Review of Network Maintenance and Troubleshooting Guide, 2nd Ed Posted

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Amazon.com just posted my 5 star review of Network Maintenance and Troubleshooting Guide, 2nd Ed by Neal Allen. From the review : Good network troubleshooting books are rare. TCP/IP Analysis and Troubleshooting Toolkit by Kevin Burns (2003), Troubleshooting Campus Networks by Priscilla Oppenheimer and Joseph Bardwell (2002), and Network Analysis and Troubleshooting by Scott Haugdahl (1999) come to mind. Network Maintenance and Troubleshooting Guide (NMATG) brings a whole new dimension to network analysis, particularly at the lowest levels of the OSI model. I found topics covered in NMATG that were never discussed in other books. While not for every networking person, NMATG is a singular reference that belongs on a network professional's shelf.

Submit Questions for OWASP Podcast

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Jim Manico invited me to speak on the OWASP Podcast . If you'd like me to try answering specific questions, please email them to podcast at owasp.org. When the show is posted I will let everyone know here. Thank you.

Sguil 0.7.0 on Ubuntu 9.10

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Today I installed a Sguil client on a fresh installation of Ubuntu 9.10. It was really easy with the exception of one issue I had to troubleshoot, explained below. First notice that tcl8.4 and tk8.4 is already installed on Ubuntu 9.10. richard@janney:~$ dpkg --list | grep -i tcl ii tcl8.4 8.4.19-3 Tcl (the Tool Command Language) v8.4 - run-t ii tk8.4 8.4.19-3 Tk toolkit for Tcl and X11, v8.4 - run-time richard@janney:~$ sudo apt-get install tclx8.4 tcllib iwidgets4 tcl-tlsReading package lists... Done Building dependency tree Reading state information... Done The following extra packages will be installed: itcl3 itk3 Suggested packages: itcl3-doc itk3-doc iwidgets4-doc tclx8.4-doc The following NEW packages will be installed: itcl3 itk3 iwidgets4 tcl-tls tcllib tclx8.4 0 upgraded, 6 newly installed, 0 to remove and 0 not upgraded. Nee

Attribution Using 20 Characteristics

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My post Attribution Is Not Just Malware Analysis raised some questions that I will try to address here. I'd like to cite Mike Cloppert as inspiration for some of this post. Attribution means identifying the threat, meaning the party perpetrating the attack. Attribution is not just malware analysis. There are multiple factors that can be evaluated to try to attribute an attack. Timing. What is the timing of the attack, i.e., fast, slow, in groups, isolated, etc.? Victims or targets. Who is being attacked? Attack source. What is the technical source of the attack, i.e., source IP addresses, etc.? Delivery mechanism. How is the attack delivered? Vulnerability or exposure. What service, application, or other aspect of business is attacked? Exploit or payload. What exploit is used to attack the vulnerability or exposure? Weaponization technique. How was the exploit created? Post-exploitation activity. What does the intruder do next? Command and control method.

Help Bro Project with Short Survey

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I've written about Bro before, and I noticed the following mailing list post titled Poll: Bro deployments : Hello Sites Using Bro, We'd like to ask for your help. We're in the process of preparing a major funding proposal for improving Bro, focused on: improving the end-user experience (things like comprehensive documentation, polishing rough edges, fixing bugs); and improving performance. This looks like a potentially excellent opportunity. However, a major element of winning the funding is convincingly demonstrating to the funders that Bro is already well-established across a large & diverse user community. To develop that framing, we'd like to ask as many of you folks as possible to fill out the small questionaire below. Please send the replies to Robin personally, not to the list (just replying to this mail should do the right thing). Assuming sufficient feedback, we'll post an anonymized summary to the list. (Of course we already know about many of yo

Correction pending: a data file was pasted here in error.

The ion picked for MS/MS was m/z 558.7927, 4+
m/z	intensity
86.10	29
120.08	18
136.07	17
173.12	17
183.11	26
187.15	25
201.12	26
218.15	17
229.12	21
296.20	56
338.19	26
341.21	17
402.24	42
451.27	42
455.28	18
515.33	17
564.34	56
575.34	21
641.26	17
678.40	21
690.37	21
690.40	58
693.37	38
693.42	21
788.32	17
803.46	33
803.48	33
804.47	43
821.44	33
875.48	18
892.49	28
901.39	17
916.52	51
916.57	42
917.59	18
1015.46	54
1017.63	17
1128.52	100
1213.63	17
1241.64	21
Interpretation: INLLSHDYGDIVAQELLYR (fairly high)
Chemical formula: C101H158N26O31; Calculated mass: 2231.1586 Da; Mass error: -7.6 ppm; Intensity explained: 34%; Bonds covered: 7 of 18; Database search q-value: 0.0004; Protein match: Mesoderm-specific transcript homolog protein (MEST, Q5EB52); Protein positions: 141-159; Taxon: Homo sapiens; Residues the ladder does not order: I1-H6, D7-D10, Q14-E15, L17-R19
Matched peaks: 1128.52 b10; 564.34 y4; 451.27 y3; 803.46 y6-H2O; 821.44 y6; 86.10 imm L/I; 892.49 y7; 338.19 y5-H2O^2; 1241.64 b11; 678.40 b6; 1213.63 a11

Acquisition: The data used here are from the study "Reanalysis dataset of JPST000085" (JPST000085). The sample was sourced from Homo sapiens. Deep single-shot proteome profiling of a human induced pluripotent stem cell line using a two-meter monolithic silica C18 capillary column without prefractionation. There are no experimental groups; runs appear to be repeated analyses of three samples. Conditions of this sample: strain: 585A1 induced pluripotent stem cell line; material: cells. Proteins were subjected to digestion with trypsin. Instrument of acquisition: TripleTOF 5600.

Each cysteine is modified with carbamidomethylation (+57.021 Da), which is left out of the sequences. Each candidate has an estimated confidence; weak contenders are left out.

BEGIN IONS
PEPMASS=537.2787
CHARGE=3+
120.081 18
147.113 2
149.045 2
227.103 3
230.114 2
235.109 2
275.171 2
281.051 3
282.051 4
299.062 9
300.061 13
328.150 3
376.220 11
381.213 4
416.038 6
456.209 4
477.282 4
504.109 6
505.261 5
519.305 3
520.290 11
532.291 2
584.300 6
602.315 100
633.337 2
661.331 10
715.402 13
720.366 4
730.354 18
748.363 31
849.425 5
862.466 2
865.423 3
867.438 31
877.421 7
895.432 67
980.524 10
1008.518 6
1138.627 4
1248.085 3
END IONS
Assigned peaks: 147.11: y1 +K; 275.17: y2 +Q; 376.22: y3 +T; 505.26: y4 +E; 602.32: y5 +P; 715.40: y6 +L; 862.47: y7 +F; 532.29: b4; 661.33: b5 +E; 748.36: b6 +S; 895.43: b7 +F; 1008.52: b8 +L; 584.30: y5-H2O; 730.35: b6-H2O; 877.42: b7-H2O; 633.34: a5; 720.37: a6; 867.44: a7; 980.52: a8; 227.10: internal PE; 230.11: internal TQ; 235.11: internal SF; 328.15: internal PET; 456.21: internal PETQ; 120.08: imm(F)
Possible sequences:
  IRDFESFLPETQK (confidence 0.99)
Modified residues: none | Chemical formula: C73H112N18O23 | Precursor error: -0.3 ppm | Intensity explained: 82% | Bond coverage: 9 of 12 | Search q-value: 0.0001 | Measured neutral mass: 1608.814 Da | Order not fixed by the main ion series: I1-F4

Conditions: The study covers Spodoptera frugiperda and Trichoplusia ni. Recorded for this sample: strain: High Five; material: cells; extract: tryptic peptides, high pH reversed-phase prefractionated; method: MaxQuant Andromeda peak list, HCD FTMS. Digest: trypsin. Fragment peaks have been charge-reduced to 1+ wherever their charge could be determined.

Attribution Is Not Just Malware Analysis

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In a recent Tweet I recommended reading Joe Stewart's insightful analysis of malware involved in Google v China . Joe's work is stellar as always, but I am reading more and more commentary that shows many people don't have the right frame of reference to understand this problem. In brief, too many people are focusing on the malware alone. This is probably due to the fact that the people making these comments have little to no experience with the broader problems caused by advanced persistent threat. It's enough for them to look at the malware and then move to the next sample, or devise their next exploit, and so on. Those of us responsible for defending an enterprise can't just look at the problem from a malware, or even a technical, perspective. I was reminded of this imperative when I read Waziristan: The Last Frontier in a recent Economist magazine. [I]t is tempting to think Waziristan has hardly changed since those colonial days... Mostly, [the Pak

Is APT After You?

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Jeremiah Grossman made the following request via Twitter today: @taosecurity blog post request. Signs that an individual or organization is or may be an APT target. + other threat naming conventions Tough but great questions. I better answer, or Jeremiah will find me and apply Brazilian Jiu Jitsu until I do. Let me take the second question first. As I mentioned in Real Threat Reporting in 2005, "Titan Rain" became the popular term for one "intrusion set" involving certain actors. DoD applies various codewords to intrusion sets, and Titan Rain became popular with the publication of the Time article I referenced. If you read the Time article again you'll see at least one other reference, but I won't cite that here. Some of you may remember "Solar Sunrise" from 1998 and "Moonlight Maze" from 1998-1999. Open reporting links the former to Russia and the latter to an Israeli named Ehud Tenenbaum . These are other examples of "